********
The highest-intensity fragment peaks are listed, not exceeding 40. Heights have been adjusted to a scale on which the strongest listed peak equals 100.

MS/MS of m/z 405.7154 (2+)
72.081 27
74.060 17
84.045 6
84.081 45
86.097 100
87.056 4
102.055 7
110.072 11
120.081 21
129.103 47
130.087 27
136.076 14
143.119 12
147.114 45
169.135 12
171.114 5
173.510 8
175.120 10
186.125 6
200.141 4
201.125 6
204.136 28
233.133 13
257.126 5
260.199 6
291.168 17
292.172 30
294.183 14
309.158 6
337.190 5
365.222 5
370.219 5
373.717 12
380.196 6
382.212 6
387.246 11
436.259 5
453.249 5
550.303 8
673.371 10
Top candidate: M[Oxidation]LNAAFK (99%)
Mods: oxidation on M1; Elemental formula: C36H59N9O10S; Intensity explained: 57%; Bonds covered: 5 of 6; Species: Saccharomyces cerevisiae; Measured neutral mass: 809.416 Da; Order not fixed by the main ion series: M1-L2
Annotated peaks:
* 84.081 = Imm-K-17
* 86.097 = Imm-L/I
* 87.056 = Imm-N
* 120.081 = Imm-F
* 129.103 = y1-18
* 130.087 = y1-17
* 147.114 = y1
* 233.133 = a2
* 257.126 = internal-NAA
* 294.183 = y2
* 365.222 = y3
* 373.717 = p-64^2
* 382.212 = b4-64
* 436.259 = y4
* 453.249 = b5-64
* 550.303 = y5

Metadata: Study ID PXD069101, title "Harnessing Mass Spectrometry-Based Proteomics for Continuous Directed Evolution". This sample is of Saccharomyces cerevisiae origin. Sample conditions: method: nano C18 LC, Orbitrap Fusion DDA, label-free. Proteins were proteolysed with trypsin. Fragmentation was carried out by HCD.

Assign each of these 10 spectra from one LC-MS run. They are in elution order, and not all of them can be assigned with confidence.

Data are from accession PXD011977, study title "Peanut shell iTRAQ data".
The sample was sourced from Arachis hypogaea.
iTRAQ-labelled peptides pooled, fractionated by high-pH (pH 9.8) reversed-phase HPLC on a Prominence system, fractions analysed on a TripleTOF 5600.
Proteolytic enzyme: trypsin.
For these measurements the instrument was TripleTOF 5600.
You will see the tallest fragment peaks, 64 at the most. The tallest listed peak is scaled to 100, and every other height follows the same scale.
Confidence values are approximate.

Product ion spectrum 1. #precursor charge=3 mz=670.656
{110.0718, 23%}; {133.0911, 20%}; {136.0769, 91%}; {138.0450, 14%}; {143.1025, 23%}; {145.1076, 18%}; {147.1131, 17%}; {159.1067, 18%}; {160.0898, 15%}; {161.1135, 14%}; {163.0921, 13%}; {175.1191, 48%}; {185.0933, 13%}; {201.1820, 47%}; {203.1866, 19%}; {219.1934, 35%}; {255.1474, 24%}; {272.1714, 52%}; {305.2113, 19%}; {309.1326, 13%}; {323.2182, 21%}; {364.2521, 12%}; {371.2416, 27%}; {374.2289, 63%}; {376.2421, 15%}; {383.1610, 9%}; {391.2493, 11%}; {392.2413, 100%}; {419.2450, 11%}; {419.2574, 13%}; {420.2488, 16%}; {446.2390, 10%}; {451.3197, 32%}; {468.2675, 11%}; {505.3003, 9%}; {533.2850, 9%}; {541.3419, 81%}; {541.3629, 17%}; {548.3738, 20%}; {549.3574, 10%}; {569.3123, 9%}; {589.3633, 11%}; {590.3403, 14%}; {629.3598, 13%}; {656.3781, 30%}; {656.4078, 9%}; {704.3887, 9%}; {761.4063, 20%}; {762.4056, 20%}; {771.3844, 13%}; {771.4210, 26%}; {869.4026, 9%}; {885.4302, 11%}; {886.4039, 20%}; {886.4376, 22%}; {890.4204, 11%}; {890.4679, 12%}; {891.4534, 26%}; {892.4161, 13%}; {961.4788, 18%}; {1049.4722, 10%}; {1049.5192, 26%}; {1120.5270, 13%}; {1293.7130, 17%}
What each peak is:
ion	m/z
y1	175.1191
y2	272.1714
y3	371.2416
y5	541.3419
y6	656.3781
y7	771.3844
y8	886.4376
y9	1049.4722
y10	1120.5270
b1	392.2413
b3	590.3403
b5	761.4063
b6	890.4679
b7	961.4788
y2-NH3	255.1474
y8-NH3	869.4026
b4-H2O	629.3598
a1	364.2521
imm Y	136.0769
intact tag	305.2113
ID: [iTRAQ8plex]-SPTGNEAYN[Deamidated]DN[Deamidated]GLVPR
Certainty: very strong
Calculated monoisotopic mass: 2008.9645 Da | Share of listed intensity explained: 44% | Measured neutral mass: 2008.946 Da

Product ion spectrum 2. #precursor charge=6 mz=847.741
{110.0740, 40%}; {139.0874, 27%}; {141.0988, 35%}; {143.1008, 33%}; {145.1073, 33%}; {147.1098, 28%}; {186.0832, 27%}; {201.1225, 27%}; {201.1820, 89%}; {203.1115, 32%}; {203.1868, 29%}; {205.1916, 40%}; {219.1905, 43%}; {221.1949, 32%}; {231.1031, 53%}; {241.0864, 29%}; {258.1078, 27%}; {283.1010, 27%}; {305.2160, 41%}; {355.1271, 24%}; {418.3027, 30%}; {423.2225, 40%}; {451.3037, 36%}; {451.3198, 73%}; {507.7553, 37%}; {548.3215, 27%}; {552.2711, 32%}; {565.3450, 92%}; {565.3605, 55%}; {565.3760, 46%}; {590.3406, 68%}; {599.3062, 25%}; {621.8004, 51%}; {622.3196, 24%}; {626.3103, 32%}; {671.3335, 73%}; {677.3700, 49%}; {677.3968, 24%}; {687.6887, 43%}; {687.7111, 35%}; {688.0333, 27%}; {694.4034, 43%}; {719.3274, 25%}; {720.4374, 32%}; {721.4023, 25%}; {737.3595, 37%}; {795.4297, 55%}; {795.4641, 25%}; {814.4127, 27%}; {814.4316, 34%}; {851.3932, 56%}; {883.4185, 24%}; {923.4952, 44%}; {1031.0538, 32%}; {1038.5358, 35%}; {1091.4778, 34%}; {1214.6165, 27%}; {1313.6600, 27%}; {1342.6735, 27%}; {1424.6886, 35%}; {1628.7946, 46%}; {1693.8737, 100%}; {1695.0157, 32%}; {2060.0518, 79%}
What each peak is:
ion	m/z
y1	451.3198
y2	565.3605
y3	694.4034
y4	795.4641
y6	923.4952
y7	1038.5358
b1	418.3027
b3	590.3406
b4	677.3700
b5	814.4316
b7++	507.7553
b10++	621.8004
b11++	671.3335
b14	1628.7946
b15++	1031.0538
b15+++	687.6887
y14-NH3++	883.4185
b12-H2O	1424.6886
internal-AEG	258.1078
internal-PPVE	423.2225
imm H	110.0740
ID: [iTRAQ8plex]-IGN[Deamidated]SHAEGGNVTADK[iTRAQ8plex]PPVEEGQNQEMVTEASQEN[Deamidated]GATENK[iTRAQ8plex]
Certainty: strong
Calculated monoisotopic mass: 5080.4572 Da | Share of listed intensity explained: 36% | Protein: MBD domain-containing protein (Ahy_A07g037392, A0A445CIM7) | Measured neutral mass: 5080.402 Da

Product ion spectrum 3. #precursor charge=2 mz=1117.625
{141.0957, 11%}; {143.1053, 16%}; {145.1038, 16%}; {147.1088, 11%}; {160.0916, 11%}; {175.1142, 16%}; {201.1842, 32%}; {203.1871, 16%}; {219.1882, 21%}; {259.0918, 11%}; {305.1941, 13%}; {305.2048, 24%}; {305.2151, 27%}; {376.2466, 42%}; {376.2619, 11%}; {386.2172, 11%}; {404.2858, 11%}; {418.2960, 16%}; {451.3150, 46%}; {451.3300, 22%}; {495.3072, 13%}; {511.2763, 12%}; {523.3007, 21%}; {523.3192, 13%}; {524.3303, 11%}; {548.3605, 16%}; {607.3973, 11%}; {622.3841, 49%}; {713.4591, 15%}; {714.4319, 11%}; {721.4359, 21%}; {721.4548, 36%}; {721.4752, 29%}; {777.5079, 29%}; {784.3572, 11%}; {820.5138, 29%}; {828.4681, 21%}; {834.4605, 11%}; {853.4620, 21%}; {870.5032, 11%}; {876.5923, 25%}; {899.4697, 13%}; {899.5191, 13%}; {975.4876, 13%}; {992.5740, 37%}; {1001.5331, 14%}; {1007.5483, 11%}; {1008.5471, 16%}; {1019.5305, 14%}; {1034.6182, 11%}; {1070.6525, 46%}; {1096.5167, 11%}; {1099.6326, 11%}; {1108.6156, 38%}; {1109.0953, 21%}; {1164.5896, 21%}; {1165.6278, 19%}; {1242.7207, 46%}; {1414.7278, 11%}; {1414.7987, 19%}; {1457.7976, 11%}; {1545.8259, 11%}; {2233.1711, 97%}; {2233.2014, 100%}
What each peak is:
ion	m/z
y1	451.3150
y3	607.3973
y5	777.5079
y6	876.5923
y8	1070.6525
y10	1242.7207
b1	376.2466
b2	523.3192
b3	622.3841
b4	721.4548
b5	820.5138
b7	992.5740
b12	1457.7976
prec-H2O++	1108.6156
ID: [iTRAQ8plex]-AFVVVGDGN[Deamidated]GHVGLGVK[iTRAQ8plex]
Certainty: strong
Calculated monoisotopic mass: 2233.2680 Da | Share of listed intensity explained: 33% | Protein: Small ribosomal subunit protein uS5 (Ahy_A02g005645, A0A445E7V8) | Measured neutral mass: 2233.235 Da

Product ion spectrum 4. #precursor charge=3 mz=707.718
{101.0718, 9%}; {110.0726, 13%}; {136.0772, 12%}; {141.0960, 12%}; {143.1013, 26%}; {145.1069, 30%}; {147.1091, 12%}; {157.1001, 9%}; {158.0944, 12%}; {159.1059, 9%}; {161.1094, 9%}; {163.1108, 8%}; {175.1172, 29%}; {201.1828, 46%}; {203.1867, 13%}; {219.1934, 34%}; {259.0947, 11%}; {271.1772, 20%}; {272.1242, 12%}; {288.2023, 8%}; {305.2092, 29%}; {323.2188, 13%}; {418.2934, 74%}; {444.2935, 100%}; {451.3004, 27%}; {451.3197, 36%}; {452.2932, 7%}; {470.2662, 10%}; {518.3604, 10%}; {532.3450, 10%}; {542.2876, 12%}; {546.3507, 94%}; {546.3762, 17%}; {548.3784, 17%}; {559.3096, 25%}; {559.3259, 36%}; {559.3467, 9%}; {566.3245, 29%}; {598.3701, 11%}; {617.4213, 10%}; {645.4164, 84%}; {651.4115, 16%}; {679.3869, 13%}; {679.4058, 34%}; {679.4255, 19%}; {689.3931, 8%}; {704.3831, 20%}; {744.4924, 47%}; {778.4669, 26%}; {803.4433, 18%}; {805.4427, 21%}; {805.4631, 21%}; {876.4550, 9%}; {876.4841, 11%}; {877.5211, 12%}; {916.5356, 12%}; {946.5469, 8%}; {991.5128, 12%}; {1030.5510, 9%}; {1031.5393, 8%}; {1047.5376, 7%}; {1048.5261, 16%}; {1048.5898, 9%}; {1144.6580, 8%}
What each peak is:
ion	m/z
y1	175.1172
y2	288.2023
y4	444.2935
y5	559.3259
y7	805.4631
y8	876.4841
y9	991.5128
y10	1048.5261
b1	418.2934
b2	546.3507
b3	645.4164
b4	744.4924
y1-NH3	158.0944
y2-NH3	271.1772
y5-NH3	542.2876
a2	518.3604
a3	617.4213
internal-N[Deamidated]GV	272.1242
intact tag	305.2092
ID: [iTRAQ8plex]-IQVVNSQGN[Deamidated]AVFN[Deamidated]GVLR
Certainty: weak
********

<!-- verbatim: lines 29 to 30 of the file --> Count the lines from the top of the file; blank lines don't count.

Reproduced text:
292.172 30
294.183 14